North Runcton celebrates opening of what may be Norfolk's smallest art gallery and museum
PUBLISHED: 16:10 26 November 2017 | UPDATED: 16:10 26 November 2017
They have been transformed into community libraries and places to house a defibrillator.
But one West Norfolk village has found a different use for their red phone box - an art gallery and museum.
And residents in North Runcton, close to King’s Lynn, believe it may well be the smallest facility of its kind in the county.
With a thriving art club and an interesting village history, parish council chairman Richard Morrish said it made sense to covert the iconic 1940s telephone kiosk.
“We discussed a lot of ideas but we have a fine art group that use the Village Meeting Place,” he said. “They kindly offered to look after it and we thought it would be great if they could use it to display their work.”
He added: “I don’t know anyone else who has turned one into an art gallery or museum.”
Artwork from members of North Runcton Art Club will curate the exhibitions which will be displayed in the phone box for a set period of time.
The honours of the first exhibition went to local water colourist Austin Pearce.
Denise Coles, the club’s organiser, said: “People are chomping at the bit to get their things in the box.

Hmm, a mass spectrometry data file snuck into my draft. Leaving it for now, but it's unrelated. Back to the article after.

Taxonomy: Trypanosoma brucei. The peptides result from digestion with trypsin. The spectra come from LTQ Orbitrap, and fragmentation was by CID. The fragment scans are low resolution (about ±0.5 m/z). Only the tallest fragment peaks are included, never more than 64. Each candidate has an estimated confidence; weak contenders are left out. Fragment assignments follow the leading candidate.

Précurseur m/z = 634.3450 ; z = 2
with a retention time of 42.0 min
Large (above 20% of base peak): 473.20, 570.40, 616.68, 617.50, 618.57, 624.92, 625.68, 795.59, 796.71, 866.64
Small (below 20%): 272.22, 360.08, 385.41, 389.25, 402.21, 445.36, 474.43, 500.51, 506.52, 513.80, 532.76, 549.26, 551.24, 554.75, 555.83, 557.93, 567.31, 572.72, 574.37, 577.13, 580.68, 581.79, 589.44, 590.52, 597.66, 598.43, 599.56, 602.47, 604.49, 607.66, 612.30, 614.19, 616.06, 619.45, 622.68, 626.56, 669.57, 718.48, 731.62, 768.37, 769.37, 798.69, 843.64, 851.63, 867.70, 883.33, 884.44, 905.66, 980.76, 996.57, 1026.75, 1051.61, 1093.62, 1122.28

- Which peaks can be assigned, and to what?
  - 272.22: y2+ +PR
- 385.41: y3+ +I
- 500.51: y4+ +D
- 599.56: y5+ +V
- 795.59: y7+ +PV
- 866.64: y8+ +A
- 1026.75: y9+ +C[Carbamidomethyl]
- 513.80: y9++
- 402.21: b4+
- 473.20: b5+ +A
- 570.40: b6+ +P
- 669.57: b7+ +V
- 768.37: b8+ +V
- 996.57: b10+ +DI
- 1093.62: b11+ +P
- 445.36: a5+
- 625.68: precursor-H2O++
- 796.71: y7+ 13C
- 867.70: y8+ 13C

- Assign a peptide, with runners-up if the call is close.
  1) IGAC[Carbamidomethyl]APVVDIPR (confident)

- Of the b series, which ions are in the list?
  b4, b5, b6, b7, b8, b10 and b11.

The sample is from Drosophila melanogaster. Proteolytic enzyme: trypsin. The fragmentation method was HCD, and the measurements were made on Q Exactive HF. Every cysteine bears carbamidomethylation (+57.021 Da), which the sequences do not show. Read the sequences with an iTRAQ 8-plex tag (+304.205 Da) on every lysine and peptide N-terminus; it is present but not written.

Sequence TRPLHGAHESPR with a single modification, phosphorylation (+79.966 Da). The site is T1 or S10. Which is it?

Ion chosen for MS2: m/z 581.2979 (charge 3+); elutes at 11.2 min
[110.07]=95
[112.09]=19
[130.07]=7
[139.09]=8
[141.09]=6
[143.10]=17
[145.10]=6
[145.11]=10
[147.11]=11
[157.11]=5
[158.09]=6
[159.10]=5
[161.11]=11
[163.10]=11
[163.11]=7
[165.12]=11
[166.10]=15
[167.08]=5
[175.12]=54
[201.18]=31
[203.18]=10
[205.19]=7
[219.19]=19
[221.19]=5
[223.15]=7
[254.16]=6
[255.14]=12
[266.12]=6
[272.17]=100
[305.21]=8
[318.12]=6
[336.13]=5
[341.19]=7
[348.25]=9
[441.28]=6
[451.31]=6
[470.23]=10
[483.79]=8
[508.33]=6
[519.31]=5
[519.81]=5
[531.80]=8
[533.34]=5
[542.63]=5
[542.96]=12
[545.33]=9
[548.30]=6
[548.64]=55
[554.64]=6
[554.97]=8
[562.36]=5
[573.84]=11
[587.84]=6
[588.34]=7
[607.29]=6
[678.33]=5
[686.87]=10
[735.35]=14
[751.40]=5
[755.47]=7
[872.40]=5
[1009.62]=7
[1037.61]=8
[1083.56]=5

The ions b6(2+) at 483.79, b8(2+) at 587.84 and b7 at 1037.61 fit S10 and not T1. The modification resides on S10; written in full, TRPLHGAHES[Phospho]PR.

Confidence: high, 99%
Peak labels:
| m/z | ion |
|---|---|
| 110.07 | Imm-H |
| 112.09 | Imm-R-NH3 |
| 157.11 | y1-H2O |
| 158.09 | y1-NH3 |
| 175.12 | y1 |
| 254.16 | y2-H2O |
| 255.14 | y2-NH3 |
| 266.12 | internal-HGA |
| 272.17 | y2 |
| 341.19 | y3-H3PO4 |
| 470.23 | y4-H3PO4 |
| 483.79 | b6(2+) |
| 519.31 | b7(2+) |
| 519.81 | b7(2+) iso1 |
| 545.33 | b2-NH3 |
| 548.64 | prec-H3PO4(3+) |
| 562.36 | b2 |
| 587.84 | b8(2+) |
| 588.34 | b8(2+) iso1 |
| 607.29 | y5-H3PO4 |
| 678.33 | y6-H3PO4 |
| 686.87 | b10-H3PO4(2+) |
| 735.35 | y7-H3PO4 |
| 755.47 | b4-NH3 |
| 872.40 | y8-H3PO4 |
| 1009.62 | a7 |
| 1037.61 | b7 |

“Austin is our very well-known and established artist and it was only right that his work goes first.”
Councillor Carol Baowers, the Mayor of King’s Lynn and West Norfolk, was present for its official opening on Saturday.
She was presented with painting to by Mr Pearce by Ms Coles to mark the occasion.
In speech to the crowd of residents who turned up to celebrate the event Ms Coles said in jest: “What other group is there in Norfolk let alone the rest of the country that has its own art gallery?
“ I think North Runcton can really be said to be showing King’s Lynn the way forward.”
The museum has three boards about the history of the village, which was recorded by the name of Runghetuna and Rynghetona in the Domesday book.
Among them is the information about All Saints Church, which is one of only two Georgian churches in the county. And the Gurney family who’s bank merged into Barclays in the late 1800s.
The community was also celebrating the official reopening of the Village Meeting Place following extensive refurbishment works.
Around £130,000 has been spent on the centre, including a new kitchen, new roof, enlarged lobby, a new heating system and disabled access.
The meeting place is central to the community and is used by Buttercups Play Group, the art group and other organisations.
Mr Morrish said: “It is a very important place for us. It is used seven days a week.”
Residents raised £25,000 to help towards the cost of the works with donations also coming from Norfolk Community Foundation, Greenyard Frozen. A grant of £50,000 from WREN’s FCC Community Action Fund was also awarded.
The building was the former village school from 1863 until 1985. Actor Sir Michael Caine made his first stage appearances there are a wartime evacuee between 1940 and 1944.